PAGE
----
[LB034312], Letter from Alfred Ord Tate to Benjamin F Stevens, November 29th, 1889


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[LB034312], Letter from Alfred Ord Tate to Benjamin F Stevens, November 29th, 1889

Editor's Notes

I have your letter of 25th instant from Kansas City, and am very much obliged for the enclosures. ### In regard to the toy business, I had a very pleasant interview the other day with Mr. Yeomans, being accompanied by Mr. Field (who came on from Boston for the purpose) and I do not think we could place our interests in better hands. I put some questions to Mr. Yeomans in regard to the matter of manufacture and royalty, asking him if he could handle the matter as well were Mr. Edison to retain his manufacturing rights and also his royalty. Mr. Yeomans said that it would be very difficult for him to make a sale in that manner; that royalties were distasteful to the English people, and that they would also desire to acquire the manufacturing rights. He was very positive on these points, and pressed me to the conclusion that an outright sale must be made without any drawbacks. Mr. Field and myself told Mr. Yeomans that matters would be arranged between Mr. Edison and the Toy Phonograph Co., so that when Mr. Yeomans obtained his authority he would have power to dispose of the entire business. ### In considering this sale, and in making any estimate for the division of the proceeds, there are three elements to be considered. First, the profits of the Toy Phono. Co. derived from merchandising the dolls. Second, the profits represented by Mr. Edison's royalty; and third, the profits of manufacture. The second and third represent Mr. Edison's interest in the business, and the question is, to determine what relation they bear to the first. As you are aware, Mr. Edison has always looked forward to building up a large industry in connection with the manufacture of these movements, and has, in fact, installed machinery for a larger output than can be consumed in America, and the other countries left to us after Europe is disposed of. He has also been at considerable expense in arranging for facilities abroad, namely, in Antwerp, to assemble the movements which he had intended to forward there for the European trade. ### While the toy phonograph, commercially, has been separated from the phonograph proper, no such separation was made, or could have been made, as far as Mr. Edison's experimental work is concerned. The toy has grown out of the larger instrument, and represents a portion of the vast amount of labor Mr. Edison expended in perfecting the present machine. Perhaps I can make this more clear by stating that the toy movement is protected under all Mr. Edison's patents on the phonograph itself, both here and abroad. These patents have been taken out in all countries in the world which afford such protection, and the toy represents some fraction of the expense connected with the original machine. ### I mention all these matters to you, so as to give you a clear idea of Mr. Edison's line of reasoning and to illustrate the extent to which his interest enters into the Toy Phonograph business. ### It is more easy to arrive at the satisfactory conclusion when both sides of the question are thoroughly understood by all concerned. ### We have now to decide in what proportion the proceeds of the proposed sale of our European business should be divided between Mr. Edison and the Toy Phonograph Company. I have had some discussion with Mr. Edison upon this point, and he suggests that the Toy Phonograph Company should take sixty-eight per cent., and himself thirty-two per cent., and that the Company should make him an equitable allowance for the excess of machinery installed at the time it was considered that the whole of the manufacturing should be done by him. This latter amount would not be large. ### I have been unable to discuss this matter with anyone representing the Toy Phonograph Company, as they all desire you to be present when the question is brought up. In order to save time I place the situation before you as well as I can in a letter, so that you may have an opportunity to give some thought to it during the next ten days. Perhaps you may be able to come to some definite conclusion early enough to write me. Meanwhile I will do all I can to facilitate matters, so that Mr. Yeomans can be equipped rapidly upon your return. I am corresponding with him at the present time. ### Wishing you a pleasant and safe homeward journey." I am, yours very truly, AO Tate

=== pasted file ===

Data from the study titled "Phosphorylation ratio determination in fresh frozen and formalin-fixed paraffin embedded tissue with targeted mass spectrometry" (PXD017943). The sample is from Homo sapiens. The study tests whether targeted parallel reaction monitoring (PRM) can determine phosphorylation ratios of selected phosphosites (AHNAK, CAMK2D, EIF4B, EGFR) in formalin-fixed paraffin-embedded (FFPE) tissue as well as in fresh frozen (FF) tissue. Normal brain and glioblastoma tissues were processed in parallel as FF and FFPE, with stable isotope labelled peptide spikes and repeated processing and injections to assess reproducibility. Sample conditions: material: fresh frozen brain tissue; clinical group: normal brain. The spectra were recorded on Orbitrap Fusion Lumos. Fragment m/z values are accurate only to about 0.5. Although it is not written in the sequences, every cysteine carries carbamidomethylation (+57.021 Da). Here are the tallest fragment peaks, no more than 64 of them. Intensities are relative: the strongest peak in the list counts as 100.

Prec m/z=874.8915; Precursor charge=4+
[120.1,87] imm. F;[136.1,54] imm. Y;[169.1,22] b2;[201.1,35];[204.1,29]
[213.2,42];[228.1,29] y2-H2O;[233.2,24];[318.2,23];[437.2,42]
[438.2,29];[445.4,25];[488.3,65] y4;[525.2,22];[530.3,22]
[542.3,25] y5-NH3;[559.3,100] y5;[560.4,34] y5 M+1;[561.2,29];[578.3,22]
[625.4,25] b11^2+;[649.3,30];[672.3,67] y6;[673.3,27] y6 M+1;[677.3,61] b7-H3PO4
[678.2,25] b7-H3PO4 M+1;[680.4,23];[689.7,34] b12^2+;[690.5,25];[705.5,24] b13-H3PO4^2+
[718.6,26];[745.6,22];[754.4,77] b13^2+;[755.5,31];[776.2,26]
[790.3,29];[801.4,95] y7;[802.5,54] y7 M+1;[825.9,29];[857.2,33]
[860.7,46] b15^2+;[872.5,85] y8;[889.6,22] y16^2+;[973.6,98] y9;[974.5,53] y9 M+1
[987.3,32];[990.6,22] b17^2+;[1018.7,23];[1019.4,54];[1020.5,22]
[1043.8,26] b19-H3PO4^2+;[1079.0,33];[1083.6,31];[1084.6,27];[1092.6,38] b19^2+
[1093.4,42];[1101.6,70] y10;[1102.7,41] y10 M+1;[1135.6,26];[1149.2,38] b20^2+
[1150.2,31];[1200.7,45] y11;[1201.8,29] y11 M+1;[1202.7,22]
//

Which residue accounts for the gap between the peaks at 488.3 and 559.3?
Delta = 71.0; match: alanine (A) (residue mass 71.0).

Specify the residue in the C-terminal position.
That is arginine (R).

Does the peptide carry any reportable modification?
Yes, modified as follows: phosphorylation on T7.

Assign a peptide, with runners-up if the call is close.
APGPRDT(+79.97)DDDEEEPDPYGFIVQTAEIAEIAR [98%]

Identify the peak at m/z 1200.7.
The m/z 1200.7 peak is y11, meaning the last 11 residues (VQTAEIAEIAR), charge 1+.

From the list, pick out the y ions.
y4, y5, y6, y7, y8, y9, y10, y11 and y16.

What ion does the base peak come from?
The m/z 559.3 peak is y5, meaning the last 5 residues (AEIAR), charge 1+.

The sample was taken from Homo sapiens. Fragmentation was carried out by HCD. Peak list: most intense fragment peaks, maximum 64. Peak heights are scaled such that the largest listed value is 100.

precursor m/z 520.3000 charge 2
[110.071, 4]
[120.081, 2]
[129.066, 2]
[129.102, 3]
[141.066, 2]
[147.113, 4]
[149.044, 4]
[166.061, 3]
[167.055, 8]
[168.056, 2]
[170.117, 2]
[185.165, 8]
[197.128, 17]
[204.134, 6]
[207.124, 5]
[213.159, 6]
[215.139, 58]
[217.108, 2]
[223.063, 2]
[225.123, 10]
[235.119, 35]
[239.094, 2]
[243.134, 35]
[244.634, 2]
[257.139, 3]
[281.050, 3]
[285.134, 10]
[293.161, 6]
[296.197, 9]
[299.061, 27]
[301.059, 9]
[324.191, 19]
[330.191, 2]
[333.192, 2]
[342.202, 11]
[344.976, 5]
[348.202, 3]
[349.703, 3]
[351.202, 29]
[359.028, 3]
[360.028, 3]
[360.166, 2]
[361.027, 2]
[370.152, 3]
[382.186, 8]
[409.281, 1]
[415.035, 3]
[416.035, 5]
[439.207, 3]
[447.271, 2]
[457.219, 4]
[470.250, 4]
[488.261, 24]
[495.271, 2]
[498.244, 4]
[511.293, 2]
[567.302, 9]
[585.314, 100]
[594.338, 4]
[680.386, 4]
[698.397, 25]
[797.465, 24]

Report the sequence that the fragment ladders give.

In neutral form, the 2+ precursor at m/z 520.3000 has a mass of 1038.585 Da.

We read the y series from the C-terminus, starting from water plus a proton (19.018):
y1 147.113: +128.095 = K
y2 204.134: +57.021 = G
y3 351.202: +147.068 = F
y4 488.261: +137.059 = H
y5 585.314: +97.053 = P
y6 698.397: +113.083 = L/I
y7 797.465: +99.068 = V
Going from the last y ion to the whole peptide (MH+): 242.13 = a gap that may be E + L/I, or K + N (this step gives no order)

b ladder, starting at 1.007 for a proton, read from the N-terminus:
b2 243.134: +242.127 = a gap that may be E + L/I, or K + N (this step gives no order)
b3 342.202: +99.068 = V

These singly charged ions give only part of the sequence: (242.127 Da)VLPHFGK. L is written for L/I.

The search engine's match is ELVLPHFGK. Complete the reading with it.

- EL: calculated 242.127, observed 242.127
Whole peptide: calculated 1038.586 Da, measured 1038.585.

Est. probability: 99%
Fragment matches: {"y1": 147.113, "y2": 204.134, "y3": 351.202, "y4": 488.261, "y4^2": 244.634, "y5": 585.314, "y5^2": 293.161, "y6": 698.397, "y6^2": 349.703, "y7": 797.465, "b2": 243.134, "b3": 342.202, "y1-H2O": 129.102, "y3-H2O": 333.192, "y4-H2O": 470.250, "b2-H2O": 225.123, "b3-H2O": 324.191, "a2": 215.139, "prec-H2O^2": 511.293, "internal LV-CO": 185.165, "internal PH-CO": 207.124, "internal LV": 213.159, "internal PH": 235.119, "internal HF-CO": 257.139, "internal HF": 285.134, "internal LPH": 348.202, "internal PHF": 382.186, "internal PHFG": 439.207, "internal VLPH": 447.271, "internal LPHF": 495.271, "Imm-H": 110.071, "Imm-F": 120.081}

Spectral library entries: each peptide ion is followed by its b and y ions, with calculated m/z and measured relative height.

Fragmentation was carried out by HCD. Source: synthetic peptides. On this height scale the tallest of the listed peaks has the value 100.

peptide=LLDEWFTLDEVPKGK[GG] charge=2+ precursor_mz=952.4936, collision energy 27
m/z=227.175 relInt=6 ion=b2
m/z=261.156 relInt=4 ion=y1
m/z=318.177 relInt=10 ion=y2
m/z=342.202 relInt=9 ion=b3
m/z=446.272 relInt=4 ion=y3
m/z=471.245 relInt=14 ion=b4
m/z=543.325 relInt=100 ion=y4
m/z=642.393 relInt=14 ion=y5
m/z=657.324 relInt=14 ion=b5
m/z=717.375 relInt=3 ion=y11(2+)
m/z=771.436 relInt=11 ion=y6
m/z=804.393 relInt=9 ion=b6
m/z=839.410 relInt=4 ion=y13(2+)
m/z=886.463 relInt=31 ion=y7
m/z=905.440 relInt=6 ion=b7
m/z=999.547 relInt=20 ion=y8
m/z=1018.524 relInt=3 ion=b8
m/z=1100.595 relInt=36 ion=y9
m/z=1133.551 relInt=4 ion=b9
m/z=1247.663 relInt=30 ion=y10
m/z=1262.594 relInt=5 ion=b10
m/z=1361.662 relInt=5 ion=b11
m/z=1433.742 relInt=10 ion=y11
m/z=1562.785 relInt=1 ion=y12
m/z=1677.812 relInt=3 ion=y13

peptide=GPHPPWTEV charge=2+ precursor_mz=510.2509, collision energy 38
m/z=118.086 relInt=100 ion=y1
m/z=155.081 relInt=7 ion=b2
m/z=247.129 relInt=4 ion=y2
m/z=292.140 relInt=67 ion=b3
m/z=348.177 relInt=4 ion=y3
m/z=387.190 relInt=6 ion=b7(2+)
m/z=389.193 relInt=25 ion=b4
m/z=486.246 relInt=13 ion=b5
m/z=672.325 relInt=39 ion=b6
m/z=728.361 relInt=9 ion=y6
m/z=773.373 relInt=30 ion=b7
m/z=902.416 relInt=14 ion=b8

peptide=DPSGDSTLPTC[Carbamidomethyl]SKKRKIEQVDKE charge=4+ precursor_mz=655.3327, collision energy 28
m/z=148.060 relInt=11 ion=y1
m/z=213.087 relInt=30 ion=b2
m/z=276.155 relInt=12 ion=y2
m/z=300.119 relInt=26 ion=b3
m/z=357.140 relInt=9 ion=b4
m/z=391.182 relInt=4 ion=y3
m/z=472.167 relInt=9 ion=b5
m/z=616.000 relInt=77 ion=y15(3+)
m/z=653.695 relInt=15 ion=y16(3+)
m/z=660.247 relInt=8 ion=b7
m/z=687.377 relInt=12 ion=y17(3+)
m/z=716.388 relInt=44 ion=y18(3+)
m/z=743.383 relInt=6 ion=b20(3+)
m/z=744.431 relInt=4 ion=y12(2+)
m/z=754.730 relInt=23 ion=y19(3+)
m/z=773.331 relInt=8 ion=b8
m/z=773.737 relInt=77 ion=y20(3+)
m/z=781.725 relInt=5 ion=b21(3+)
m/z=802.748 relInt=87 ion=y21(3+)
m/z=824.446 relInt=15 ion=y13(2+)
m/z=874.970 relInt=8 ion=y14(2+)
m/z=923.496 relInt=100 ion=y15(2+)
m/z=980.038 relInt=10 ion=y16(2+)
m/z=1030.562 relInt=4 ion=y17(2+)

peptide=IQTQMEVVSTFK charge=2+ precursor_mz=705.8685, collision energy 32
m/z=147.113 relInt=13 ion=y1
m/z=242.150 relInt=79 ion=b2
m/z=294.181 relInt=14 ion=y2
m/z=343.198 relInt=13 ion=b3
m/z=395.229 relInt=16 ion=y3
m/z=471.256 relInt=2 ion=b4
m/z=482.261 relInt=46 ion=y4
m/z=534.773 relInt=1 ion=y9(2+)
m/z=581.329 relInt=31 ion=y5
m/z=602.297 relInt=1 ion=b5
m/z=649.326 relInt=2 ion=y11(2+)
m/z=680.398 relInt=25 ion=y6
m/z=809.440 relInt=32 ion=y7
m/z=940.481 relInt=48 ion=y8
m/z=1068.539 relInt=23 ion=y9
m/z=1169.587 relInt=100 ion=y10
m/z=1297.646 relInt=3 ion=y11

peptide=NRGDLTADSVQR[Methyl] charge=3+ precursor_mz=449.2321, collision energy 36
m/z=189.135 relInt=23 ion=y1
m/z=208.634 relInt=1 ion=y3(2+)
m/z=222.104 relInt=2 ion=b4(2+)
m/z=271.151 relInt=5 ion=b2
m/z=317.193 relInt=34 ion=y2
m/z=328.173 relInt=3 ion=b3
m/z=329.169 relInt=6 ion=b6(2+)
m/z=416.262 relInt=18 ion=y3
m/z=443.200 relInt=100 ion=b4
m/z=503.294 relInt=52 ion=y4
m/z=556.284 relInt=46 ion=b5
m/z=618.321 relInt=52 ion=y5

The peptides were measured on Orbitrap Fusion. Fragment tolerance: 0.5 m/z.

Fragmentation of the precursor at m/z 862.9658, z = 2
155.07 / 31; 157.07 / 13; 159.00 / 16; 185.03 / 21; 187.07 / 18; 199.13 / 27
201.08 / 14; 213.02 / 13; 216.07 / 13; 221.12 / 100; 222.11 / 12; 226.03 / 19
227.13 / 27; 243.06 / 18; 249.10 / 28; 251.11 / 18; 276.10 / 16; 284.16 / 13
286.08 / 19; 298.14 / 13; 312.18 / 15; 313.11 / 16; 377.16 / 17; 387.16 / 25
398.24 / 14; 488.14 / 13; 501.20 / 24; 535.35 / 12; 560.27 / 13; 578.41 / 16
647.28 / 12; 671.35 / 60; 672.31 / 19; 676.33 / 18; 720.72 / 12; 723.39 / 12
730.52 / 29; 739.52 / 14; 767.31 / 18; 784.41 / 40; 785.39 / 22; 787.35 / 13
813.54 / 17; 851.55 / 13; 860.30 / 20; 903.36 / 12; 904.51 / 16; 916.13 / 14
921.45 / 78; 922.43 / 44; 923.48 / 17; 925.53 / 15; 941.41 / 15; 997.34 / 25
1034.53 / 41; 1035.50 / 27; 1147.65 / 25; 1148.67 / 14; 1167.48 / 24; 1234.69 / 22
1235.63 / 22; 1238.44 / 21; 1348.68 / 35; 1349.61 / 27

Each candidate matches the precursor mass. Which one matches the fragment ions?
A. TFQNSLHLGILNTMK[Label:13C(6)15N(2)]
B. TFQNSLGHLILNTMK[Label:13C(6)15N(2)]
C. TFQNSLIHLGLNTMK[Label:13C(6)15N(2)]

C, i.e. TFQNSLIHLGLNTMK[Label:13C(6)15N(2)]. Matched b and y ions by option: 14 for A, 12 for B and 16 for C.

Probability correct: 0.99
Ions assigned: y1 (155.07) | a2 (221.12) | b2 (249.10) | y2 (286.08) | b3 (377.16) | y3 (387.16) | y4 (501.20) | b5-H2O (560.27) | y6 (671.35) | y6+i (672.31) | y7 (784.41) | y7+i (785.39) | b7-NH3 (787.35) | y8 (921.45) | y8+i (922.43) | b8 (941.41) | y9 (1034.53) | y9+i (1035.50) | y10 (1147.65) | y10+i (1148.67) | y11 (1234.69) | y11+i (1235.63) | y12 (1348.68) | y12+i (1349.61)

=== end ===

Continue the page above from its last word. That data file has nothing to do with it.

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Thomas A. Edison Papers, School of Arts and Sciences, Rutgers University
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